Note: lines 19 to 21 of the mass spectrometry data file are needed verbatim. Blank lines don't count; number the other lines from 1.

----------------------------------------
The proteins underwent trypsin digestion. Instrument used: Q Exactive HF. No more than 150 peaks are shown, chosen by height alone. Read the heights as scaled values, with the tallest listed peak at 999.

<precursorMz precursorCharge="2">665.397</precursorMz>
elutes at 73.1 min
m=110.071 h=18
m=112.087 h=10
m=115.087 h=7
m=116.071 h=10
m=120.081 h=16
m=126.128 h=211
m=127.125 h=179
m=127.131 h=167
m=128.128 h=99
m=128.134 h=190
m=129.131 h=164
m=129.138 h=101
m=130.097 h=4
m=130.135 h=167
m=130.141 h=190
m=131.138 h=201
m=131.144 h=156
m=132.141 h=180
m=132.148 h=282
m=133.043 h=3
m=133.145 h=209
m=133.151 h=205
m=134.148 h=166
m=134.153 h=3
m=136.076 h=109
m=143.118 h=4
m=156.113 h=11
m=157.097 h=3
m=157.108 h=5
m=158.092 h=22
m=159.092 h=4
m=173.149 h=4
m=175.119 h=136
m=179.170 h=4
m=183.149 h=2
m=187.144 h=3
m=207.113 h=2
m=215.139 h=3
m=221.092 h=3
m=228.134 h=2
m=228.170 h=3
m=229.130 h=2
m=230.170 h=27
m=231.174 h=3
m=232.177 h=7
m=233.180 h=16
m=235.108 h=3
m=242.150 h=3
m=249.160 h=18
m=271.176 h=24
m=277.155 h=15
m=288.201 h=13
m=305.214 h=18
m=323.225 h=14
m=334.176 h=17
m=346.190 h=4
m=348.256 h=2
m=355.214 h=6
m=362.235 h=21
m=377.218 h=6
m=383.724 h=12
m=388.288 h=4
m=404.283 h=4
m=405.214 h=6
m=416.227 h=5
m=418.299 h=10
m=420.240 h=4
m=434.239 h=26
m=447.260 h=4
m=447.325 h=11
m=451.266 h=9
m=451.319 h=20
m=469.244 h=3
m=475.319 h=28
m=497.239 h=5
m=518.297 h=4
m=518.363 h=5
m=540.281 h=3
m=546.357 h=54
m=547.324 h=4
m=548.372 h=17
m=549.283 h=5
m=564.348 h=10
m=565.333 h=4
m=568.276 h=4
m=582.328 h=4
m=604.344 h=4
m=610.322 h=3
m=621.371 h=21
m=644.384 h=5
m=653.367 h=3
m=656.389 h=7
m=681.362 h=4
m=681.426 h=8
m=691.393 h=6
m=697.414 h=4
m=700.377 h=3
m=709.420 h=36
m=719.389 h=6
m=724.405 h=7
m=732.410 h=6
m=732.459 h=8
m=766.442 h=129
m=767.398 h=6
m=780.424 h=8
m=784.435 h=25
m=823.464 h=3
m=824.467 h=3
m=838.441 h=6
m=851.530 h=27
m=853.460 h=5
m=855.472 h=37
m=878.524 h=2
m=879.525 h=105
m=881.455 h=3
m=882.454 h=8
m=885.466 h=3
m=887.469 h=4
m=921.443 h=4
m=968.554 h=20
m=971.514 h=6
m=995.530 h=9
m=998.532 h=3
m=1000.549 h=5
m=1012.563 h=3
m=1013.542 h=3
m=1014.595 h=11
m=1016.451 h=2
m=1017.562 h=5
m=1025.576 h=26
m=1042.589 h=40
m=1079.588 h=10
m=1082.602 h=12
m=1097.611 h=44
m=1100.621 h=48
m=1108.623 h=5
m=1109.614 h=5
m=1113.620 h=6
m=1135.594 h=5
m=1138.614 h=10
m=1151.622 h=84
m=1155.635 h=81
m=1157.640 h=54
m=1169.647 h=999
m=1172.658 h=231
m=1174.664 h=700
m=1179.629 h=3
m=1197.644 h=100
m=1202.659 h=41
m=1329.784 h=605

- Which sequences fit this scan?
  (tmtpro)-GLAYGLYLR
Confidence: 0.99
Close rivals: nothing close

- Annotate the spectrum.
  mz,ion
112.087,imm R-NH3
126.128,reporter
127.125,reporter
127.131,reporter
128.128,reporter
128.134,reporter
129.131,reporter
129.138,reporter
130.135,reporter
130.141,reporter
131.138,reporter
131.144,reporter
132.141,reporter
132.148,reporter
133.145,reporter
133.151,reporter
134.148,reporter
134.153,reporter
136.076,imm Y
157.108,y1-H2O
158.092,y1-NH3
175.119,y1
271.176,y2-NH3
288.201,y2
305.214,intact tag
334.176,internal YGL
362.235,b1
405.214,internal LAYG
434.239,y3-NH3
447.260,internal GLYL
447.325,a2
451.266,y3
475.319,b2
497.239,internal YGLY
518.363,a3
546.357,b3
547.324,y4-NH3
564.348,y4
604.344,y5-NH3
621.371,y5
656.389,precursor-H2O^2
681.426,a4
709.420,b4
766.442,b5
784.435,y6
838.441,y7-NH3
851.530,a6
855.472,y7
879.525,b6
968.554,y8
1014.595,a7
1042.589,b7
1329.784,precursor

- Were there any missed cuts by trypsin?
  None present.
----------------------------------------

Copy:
m=131.138 h=201
m=131.144 h=156
m=132.141 h=180